Best Practice #5 – Things are not black and white.

The scientist in the group reminded us of this important lesson: Life is lived in shades of gray. Americans in particular like to talk in terms of the “bottom line”, bullet points and principles. The reality of the situation is that what you are negotiating is not likely a black and white issue. There will be nuances and shades of gray.

Your success in business will be recognizing that issues lie on a continuum somewhere between black and white. This could play itself out in any number of ways. Working with customers who are late on their payments is such an issue. Your inclination might be to say that this is a black and white issue. You provided a product, and it’s a good product. No problems there. Therefore, they owe you. That simple. The economy has changed and so must you.

You might choose to look at ways that you could accommodate their payment schedule with your needs for cash flow. One client of mine was able to balance extending payment date to a customer against the volume discount they had offered the customer. In the end, both got what they wanted. By recognizing that there are many factors that result in customers not paying, you are inviting people to brainstorm solutions. Those solutions are the gray areas. Their advice to you: Things are not always black and white.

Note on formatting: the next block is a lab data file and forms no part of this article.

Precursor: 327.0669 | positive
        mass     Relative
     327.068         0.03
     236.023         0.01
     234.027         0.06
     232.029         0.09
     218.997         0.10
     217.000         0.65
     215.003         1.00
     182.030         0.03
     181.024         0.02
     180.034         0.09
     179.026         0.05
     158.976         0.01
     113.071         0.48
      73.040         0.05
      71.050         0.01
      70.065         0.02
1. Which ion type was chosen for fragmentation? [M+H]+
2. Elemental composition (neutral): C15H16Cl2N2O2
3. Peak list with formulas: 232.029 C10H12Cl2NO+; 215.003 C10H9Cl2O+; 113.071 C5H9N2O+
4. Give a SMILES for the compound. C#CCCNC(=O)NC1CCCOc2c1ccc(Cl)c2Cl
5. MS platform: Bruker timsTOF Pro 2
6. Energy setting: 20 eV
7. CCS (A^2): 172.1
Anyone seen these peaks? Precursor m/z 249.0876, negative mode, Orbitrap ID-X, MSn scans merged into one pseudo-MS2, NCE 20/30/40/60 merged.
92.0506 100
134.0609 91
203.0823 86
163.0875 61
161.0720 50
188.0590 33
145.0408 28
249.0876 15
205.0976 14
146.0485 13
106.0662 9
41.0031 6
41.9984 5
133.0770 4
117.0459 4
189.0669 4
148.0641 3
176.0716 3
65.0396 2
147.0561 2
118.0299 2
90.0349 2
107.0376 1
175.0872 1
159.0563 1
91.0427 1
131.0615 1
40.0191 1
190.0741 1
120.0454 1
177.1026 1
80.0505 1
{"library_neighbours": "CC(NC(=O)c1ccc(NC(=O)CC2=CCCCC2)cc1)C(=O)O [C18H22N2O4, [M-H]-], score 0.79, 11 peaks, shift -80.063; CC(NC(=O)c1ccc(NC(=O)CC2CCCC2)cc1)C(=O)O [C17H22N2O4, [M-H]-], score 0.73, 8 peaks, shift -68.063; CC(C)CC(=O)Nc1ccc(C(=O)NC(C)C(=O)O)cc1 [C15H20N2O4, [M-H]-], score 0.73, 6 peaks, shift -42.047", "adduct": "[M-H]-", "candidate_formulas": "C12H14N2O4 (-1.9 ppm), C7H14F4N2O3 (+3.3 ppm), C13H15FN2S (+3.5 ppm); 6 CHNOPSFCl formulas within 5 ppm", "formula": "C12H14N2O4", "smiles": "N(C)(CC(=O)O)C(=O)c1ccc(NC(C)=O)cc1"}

Best Practice #6 – Don’t let bad things linger.

This piece of advice got the most laughs as they remembered times when matters got really ugly. A former COO for a franchise company talked about situations where his company was in the wrong somehow. He took the position, “Let’s get this settled before matters get any worse.” He did not have to take that position. In fact, he could have used his corporate power to let things linger hoping that the customers would give up. What he learned was that matters just get worse the longer they linger. They don’t go away.